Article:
NSW Lockdown – Employers liable if workers take their children to work

Published July 09, 2021 Author: Employsure
Kids At Work

Employers must consider alternative options for employees who need to take their child to work, particularly for those operating during the New South Wales lockdown.

With stay-at-home orders in place for at least another week and schools returning to online learning for many non-essential workers, employers and their staff who are still operating out of necessity may have no choice but to bring their child to work. This is also true for essential workers who might be hesitant for their child to return to face-to-face learning.

Employsure, Australia’s largest workplace relations advisor, is reminding business owners their duty of care under health and safety laws in their workplace applies not only to any worker, but also to others at the place of work which include visitors such as a child. Employers should therefore consider other arrangements for employees who want to bring their child to work.

“Business owners who allow the children of employees to attend the workplace need to be aware that the child would be categorised as ‘others’ at the place of work, and ultimately captured under health and safety legislation,” said Employsure health and safety manager Larry Drewsen.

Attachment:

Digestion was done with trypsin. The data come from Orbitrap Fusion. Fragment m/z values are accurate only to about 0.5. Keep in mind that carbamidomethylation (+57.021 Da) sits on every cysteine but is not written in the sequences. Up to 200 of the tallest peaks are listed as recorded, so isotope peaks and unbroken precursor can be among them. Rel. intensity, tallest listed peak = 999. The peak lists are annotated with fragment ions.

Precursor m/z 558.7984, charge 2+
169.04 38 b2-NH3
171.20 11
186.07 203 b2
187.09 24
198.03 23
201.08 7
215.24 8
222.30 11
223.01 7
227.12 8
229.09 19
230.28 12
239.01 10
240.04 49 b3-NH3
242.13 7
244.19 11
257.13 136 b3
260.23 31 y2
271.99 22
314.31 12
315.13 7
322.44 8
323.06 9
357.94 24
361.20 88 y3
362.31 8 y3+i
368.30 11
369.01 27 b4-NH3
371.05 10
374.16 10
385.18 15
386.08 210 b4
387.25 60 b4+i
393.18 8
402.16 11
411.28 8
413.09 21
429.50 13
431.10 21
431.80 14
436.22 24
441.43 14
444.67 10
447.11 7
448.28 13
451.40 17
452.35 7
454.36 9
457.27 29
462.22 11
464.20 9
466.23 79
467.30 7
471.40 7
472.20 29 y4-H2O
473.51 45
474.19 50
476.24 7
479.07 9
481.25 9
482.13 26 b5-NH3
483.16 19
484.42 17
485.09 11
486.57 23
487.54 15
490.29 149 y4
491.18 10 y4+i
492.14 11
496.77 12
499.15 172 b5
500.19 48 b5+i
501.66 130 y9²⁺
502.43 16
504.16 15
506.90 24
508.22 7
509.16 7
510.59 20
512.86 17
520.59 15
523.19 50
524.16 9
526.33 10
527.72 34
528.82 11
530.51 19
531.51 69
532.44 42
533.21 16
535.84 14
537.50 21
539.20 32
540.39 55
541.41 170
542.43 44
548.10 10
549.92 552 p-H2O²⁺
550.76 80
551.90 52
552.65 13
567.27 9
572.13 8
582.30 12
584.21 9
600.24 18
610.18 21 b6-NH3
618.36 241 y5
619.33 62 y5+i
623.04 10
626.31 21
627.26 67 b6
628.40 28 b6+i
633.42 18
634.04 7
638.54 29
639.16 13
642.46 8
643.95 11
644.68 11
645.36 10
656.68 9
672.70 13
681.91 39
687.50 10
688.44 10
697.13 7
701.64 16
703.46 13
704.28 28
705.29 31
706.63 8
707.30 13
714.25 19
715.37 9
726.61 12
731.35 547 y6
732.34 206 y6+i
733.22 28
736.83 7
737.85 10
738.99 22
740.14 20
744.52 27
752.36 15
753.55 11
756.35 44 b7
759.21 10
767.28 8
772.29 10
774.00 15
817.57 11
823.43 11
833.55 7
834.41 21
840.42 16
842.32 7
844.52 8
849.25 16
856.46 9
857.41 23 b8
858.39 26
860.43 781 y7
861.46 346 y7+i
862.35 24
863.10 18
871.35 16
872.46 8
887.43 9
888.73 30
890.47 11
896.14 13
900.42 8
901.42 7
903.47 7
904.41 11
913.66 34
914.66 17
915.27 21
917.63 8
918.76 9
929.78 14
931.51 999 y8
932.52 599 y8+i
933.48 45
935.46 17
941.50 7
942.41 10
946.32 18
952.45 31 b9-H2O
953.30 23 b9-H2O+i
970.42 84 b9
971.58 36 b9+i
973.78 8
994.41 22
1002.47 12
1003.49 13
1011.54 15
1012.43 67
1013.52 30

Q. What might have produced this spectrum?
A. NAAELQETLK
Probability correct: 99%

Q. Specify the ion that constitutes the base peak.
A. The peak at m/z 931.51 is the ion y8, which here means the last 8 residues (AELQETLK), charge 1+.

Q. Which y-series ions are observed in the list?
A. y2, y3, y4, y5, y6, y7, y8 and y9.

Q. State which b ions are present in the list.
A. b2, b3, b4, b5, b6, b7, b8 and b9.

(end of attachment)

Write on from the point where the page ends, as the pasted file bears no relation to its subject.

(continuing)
“A child in the workplace is at a greater risk of injury due to their age and size, and as a result should not be there. If a child were injured in the workplace, an incident report must be logged, and regular WHS processes must take place. If this does not happen, the employer could be at legal risk.”

Employers are advised to use employee management software to log incidents of injury so they have a digital record on hand for both themselves and staff should it ever be needed in the future. BrightHR gives employers access to all their internal documents in a secure, cloud-based system, that can be accessed anywhere, anytime.

Another concern for some workplaces is the possibility of exposing children to potentially contaminated atmospheres, such as businesses where chemicals and fumes are present. Under normal conditions, the regulated maximum workplace exposure levels used by H&S regulators are based upon maximum adult exposure levels and not a child.

“We do not know the potential impact environments where chemicals are present have on children, and therefore they may be at a much greater risk than adults who are exposed to the same level of contaminant,” continued Mr Drewsen.

“Particularly in New South Wales where the risk of COVID-19 is much higher currently, it’s best to remove that potential risk of exposure and keep children isolated. Employers who may have approved the children of staff members to attend the workplace should rethink their approach, or risk being held legally responsible for any illness, injury, or potential death.”

Further enquiries:

Matthew Bridges

[email protected]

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